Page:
The Democratic Republic of Congo’s Institut Congolais pour la Conservation de la Nature (ICCN) and conservation organization African Parks commemorated the 80thyear anniversary of Garamba National Park on Wednesday 13thof June.
Garamba National Park is one of the continent’s oldest national parks, declared in 1938, and is an extremely diverse, globally important natural landscape.
The 5,133 km2 park, which is also a World Heritage Site, has been the decades-long target of militant poaching groups, including the Lord’s Resistance Army. Once home to 22,000 elephants, the Northern white rhino, and herds of Kordofan giraffe as recently as the 1970s, today there are fewer than 1,200 elephants remaining, the rhino has been extirpated, and only 48 Kordofan giraffe remain.
African Parks assumed management of Garamba in partnership with the ICCN in 2005, and while poaching was curtailed compared to prior years, the park continued to lose both elephants and rangers over the past decade. However, the trajectory begun to shift in 2016 when African Parks overhauled law enforcement and implemented systems to match the level of threat, providing improved security for the park’s wildlife and surrounding communities. In just 18 months, elephant poaching has been reduced by fifty percent, and so far in 2018 only two elephants have been poached.
“The illegal wildlife trade has had devastating effects on our natural heritage, both in DRC and throughout Africa. It not only impoverishes landscapes, but negatively affects the millions of people relying on these areas as well” said the Director General of the ICCN Cosma Wilungula Balongelwa.
“But seeing the emerging role a secure Garamba plays in the stability of the region, we are committed more than ever to combatting poaching and to our partnership with African Parks, which is creating a safer landscape and a brighter future for countless people and wildlife in the region?.
With vital support from the European Union, USAID, USFWS, the Wildcat Foundation, World Bank, Randgold Resources, and the Walton Foundation, Garamba’s well-trained and newly outfitted and equipped rangers, along with the integration of new technology, are gaining significant ground to secure the landscape, providing safety for vulnerable communities and wildlife. The park’s 80thanniversary was attended by His Excellence the Governor of the Haut-Uélé province, dignitaries, partners, representatives from the EU, USAID, and Randgold Resources and over 1,000 community members. The Director General of ICCN Cosma Wilungula Balongelwa and CEO of African Parks Peter Fearnhead led the proceedings, during which a symbolic quantity of Garamba’s ivory stockpile was burnt. In an official parade to commemorate this historic occasion, the park also celebrated the passing out of 50 newly recruited and trained rangers, who will join the park’s law enforcement team.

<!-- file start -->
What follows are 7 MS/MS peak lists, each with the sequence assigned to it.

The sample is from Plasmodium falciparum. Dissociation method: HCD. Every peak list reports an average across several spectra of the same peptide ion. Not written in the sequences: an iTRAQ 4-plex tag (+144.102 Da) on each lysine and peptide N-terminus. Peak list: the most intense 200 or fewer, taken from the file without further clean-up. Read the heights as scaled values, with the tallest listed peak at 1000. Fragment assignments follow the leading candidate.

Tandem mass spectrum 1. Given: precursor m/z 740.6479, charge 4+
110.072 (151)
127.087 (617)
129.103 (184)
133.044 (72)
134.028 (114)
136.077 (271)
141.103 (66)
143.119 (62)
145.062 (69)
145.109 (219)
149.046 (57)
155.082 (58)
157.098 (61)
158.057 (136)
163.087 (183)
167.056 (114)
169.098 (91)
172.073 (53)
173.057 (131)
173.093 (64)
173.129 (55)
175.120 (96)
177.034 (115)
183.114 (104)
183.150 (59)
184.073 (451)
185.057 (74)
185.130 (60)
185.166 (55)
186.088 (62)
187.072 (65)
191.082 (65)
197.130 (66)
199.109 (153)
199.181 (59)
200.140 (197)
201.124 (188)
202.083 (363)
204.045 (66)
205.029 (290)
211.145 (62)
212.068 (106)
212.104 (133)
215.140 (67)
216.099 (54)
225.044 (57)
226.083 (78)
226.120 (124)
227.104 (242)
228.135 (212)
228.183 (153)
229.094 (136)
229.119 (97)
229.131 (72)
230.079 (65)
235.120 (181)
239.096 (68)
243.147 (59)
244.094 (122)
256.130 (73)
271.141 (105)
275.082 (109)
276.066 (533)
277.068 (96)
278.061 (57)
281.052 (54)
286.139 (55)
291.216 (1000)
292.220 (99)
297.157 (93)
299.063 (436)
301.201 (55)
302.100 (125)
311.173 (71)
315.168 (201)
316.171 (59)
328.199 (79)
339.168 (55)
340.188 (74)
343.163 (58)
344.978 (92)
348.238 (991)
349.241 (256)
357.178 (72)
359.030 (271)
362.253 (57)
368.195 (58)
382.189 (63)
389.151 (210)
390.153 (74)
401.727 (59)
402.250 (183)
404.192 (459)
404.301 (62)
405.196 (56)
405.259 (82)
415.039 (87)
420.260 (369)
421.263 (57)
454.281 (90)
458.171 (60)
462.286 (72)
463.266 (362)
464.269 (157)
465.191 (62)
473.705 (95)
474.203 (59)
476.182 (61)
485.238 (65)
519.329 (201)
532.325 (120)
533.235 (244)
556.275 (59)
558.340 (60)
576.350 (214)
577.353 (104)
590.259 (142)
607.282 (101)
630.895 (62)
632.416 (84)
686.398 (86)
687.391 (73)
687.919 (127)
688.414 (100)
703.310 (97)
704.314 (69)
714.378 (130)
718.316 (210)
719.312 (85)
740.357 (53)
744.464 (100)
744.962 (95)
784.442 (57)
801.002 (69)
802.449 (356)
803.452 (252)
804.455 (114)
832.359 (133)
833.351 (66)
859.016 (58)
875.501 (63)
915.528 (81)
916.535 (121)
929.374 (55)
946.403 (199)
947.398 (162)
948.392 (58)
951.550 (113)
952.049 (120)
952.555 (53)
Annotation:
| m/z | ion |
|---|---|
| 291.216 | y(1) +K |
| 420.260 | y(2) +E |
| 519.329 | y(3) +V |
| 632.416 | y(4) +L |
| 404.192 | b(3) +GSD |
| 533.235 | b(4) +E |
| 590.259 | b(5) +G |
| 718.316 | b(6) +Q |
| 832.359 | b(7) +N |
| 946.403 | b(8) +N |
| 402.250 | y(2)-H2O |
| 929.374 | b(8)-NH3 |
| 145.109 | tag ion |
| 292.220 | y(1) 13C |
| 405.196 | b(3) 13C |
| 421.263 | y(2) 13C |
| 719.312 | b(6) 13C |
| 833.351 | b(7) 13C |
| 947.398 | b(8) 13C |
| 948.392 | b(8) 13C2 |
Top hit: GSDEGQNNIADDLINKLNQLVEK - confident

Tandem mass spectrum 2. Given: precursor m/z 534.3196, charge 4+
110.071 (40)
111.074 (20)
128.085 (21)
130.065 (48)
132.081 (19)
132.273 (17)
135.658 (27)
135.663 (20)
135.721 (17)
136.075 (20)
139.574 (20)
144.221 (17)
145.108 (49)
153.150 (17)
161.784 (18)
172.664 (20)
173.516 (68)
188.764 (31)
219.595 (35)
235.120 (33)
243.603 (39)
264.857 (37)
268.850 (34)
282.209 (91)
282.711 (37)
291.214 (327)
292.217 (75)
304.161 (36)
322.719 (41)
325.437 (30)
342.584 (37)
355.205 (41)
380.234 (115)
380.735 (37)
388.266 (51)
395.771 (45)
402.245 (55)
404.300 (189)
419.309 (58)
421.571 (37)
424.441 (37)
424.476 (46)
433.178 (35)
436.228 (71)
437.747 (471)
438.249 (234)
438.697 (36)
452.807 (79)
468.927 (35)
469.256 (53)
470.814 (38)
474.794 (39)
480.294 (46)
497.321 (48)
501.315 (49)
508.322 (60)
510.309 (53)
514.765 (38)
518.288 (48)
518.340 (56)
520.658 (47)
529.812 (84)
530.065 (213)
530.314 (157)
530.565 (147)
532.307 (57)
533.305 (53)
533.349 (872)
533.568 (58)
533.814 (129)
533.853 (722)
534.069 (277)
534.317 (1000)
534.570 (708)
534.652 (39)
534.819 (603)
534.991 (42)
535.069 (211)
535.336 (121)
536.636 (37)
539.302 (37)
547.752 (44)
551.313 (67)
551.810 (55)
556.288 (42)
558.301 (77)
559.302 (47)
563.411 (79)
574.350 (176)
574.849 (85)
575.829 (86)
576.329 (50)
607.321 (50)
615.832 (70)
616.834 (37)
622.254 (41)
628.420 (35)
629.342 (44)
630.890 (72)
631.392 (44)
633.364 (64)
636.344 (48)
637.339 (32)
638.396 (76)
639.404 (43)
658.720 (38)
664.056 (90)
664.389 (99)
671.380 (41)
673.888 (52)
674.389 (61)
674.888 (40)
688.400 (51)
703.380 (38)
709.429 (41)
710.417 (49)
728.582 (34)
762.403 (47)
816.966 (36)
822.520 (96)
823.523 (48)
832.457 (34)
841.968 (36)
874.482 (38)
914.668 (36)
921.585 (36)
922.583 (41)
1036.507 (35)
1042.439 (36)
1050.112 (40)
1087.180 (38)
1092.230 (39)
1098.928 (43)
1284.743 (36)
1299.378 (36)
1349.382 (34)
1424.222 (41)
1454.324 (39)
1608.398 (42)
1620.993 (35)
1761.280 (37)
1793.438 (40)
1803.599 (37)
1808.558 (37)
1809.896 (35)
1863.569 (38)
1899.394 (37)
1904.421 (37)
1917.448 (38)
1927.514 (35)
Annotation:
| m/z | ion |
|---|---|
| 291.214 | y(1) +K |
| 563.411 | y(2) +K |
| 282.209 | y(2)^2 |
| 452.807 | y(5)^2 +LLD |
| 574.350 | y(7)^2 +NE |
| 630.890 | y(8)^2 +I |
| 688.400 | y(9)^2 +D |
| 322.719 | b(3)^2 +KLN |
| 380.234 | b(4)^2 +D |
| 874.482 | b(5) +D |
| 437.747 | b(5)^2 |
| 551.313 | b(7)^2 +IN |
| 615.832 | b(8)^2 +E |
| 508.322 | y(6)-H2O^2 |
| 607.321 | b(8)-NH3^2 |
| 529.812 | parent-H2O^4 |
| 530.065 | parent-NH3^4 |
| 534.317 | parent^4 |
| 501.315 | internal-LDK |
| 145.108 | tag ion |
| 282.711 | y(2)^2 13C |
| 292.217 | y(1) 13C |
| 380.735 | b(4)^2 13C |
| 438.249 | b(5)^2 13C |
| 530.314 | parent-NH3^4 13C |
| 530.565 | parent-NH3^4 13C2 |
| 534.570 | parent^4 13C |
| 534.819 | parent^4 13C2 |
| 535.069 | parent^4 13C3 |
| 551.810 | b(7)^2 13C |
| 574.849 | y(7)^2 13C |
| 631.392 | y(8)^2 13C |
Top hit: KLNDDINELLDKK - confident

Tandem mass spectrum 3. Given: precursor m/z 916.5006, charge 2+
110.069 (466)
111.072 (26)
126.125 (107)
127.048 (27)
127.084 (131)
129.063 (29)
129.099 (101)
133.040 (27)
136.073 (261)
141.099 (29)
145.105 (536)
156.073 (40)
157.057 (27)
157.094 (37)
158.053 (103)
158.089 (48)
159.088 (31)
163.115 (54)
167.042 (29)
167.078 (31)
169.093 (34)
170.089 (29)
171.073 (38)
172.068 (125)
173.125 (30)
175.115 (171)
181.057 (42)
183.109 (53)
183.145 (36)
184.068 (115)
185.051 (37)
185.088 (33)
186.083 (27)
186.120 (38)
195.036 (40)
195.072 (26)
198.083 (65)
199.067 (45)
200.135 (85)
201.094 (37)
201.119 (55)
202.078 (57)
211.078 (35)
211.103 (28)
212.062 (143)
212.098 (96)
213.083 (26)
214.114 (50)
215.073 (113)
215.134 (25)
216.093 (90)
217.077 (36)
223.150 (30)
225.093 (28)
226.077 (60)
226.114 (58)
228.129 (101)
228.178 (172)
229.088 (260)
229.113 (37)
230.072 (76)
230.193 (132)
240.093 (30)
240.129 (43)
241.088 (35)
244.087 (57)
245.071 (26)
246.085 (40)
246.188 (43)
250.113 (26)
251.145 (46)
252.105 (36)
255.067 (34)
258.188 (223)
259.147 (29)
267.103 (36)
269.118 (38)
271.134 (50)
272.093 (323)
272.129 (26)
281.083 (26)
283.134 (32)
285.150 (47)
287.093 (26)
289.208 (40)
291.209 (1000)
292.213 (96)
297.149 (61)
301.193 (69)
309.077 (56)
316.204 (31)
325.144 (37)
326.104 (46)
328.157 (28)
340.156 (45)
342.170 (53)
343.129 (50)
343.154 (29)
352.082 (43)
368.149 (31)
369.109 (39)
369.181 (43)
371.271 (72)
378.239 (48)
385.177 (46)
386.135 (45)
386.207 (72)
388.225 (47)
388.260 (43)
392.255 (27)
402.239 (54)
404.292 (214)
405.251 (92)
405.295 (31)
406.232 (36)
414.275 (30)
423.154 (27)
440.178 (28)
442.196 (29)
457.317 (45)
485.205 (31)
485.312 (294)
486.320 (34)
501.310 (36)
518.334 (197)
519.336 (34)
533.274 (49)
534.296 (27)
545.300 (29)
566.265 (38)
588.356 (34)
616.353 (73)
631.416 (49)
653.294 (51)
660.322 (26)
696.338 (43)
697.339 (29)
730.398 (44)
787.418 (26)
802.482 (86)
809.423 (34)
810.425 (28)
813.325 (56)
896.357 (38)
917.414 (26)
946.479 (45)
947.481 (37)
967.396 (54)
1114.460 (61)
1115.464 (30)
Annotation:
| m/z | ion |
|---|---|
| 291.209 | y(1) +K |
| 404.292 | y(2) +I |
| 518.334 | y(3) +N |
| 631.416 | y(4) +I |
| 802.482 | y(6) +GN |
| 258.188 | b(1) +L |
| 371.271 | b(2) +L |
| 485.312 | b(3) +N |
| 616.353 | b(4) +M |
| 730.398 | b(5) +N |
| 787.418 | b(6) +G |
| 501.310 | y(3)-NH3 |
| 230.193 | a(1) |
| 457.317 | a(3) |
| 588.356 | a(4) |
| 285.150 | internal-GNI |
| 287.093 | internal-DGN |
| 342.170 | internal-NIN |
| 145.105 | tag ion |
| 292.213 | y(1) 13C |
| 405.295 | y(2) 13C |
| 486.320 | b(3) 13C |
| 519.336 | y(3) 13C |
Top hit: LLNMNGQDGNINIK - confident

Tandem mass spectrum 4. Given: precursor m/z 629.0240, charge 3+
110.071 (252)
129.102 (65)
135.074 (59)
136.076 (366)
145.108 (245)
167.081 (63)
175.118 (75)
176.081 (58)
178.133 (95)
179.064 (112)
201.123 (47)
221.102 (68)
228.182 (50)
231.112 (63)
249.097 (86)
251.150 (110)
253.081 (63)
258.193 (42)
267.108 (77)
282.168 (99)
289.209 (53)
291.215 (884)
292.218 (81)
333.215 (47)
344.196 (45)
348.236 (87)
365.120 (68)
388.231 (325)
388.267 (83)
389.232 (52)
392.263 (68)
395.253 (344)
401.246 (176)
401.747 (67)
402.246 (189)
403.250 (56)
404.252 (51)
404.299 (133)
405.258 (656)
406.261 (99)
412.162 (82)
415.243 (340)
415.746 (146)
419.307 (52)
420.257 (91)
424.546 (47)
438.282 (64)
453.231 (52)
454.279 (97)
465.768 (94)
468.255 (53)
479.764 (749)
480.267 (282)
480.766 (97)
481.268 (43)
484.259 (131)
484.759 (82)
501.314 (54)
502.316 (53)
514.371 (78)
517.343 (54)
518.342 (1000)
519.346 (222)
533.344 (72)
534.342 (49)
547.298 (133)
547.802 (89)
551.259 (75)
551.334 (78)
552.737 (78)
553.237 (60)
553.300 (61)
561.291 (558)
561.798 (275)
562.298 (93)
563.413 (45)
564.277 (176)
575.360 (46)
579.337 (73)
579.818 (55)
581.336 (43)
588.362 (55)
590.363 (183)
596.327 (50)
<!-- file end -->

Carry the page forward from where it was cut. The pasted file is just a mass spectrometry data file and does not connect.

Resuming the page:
“Garamba is one of Africa’s most challenging landscapes to protect, where both people and wildlife have borne tremendous costs inflicted by heavily-incentivized militant groups and regional instability? said Peter Fearnhead, CEO of African Parks. “But the tide is turning. What we’re demonstrating here with the ICCN and our partners is that with a shared vision, political will, donor support and engagement with local communities, we can shift the trajectory of this region and are now offering a safe place for biodiversity and people in even the most extraordinary circumstances?.
Sharing 261 kilometres of its border with South Sudan, Garamba is situated in a volatile corner of north-eastern Democratic Republic of the Congo. Besides the constant threat of poaching by outside factions, the violence in neighbouring South Sudan has displaced thousands of people creating an increasing flow of refugees into the region who are dependent on the park’s resources. However, despite these immense challenges, Garamba is increasingly recognized as an epicenter of stability serving to benefit the greater landscape.
Sustainable development and community involvement have pivotal roles in the long-term protection of Garamba. African Parks, with support from its partners and particularly the EU, is working with local communities to reduce their dependence on finite resources and realize socio-economic benefits from conservation by identifying alternative sources of income and providing education and healthcare facilities. The park is now one of the largest employers in the area, and in 2017 alone provided educational outreach to over 1,500 students and health services to more than 9,700 people.
Enlisted as a World Heritage Site in Danger in 1996, Garamba National Park is of irreplaceable natural value warranting significant efforts to secure its protection. After eighty years as a national park, spanning many losses and more recent signs of progress to restore stability, the commemoration occurs amidst growing concerns for the state of the world’s protected areas and World Heritage Sites. In 2017, thirty-six percent of World Heritage Sites were assessed as being of ‘significant concern’ or ‘critical’ in the IUCN World Heritage Outlook.